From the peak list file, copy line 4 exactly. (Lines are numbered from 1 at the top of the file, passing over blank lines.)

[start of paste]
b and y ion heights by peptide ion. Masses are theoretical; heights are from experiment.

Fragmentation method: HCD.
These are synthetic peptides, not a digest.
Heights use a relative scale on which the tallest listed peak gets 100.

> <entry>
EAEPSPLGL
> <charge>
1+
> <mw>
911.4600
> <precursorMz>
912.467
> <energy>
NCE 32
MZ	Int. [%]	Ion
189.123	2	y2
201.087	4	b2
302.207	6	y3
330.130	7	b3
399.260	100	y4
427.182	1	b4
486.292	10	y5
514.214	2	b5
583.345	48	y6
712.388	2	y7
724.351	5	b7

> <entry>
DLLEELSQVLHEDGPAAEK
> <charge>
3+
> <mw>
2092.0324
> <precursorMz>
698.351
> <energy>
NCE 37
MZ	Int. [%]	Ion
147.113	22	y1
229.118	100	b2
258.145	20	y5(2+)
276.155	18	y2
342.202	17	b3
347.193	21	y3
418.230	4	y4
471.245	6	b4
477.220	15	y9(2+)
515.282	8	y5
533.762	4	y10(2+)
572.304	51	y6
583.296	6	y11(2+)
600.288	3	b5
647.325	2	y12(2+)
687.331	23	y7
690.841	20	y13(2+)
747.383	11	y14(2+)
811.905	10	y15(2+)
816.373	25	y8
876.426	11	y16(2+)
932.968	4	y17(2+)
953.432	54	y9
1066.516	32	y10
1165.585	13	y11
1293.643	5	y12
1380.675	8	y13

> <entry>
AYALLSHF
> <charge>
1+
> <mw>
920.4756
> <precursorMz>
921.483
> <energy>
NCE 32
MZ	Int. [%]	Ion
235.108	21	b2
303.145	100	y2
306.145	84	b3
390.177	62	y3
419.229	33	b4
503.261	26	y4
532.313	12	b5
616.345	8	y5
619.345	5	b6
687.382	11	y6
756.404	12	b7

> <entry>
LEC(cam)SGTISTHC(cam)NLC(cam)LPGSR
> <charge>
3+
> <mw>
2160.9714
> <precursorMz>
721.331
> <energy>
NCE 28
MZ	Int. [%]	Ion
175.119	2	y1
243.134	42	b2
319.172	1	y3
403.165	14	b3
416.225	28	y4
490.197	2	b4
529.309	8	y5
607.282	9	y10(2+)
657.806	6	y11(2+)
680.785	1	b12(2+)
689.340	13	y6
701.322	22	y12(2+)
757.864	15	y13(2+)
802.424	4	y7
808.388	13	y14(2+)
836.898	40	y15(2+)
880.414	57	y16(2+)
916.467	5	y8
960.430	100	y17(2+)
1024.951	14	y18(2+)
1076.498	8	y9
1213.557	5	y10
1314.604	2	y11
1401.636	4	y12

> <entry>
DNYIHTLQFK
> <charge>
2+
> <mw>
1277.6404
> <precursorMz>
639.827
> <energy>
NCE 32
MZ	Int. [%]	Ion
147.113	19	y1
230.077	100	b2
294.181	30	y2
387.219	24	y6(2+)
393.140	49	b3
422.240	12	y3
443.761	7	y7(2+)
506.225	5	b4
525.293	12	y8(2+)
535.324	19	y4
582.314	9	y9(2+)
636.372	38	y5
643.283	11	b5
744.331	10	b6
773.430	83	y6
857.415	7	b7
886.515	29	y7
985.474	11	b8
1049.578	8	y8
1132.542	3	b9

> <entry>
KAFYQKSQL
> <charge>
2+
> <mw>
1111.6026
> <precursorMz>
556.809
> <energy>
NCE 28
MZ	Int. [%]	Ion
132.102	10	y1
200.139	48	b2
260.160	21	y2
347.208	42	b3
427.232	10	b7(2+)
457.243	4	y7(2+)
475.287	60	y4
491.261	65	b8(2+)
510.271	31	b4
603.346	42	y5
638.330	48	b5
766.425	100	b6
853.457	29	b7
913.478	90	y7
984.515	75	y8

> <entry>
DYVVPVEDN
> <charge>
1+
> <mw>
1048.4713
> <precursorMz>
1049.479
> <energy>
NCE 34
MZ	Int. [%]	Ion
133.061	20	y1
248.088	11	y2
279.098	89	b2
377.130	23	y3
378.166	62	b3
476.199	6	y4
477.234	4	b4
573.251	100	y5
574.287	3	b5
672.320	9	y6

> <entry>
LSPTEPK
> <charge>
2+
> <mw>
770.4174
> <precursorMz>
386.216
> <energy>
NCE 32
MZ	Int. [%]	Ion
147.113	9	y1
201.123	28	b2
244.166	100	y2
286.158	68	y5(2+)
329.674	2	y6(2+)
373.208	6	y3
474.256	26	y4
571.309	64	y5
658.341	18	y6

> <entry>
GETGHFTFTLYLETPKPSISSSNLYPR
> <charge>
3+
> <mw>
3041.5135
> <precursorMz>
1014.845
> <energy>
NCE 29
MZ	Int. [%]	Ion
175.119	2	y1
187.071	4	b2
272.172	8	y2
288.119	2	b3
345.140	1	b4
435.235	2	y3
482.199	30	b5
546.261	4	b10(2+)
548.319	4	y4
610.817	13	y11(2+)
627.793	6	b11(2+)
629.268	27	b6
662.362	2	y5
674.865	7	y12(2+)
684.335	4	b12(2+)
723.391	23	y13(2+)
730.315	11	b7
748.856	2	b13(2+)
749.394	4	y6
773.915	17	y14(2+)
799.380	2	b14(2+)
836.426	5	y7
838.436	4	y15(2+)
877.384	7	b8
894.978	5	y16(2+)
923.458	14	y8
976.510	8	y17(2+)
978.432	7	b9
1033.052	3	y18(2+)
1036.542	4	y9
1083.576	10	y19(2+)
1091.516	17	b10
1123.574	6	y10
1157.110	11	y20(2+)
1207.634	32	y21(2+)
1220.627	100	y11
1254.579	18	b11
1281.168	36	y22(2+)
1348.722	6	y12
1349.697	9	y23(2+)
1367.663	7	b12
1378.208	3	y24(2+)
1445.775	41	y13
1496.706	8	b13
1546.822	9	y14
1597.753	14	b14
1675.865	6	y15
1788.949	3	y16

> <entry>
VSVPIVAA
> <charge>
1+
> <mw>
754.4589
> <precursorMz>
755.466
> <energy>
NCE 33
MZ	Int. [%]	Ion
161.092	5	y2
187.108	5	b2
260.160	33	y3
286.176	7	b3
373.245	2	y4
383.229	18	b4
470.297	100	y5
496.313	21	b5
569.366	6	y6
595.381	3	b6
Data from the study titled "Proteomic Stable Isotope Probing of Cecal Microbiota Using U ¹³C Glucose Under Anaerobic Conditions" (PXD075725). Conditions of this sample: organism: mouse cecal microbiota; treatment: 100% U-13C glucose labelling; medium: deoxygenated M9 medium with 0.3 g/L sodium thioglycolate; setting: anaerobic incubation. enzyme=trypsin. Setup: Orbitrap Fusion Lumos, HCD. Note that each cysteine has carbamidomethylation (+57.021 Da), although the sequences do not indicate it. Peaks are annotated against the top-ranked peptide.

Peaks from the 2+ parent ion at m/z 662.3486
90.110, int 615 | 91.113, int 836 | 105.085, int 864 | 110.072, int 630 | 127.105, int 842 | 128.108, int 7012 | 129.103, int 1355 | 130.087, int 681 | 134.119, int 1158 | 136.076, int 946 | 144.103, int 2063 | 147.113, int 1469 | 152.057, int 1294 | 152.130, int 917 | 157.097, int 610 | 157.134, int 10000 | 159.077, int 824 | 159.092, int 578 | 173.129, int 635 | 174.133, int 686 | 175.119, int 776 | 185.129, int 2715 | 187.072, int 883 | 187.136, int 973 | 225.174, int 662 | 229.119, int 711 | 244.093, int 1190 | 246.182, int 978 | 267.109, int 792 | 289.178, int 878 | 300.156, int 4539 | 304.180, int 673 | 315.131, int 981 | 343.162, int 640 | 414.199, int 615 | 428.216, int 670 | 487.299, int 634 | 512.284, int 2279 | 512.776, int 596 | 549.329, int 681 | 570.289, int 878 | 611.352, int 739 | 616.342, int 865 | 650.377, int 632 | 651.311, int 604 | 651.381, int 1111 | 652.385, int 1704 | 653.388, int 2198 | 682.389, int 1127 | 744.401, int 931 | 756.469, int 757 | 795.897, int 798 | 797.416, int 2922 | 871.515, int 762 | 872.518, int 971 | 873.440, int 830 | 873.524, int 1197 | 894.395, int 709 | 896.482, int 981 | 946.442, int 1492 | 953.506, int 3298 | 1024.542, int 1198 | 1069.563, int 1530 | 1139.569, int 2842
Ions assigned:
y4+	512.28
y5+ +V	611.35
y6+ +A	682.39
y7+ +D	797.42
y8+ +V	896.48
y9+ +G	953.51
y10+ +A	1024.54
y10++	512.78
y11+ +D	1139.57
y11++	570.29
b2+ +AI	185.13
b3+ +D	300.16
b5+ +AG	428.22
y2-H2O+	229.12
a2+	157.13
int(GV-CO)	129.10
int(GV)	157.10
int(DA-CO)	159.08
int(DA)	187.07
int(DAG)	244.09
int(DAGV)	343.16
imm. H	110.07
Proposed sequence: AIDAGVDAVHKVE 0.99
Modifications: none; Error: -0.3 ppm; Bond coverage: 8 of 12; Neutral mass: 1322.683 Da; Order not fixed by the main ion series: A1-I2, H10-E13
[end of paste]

Heights use a relative scale on which the tallest listed peak gets 100.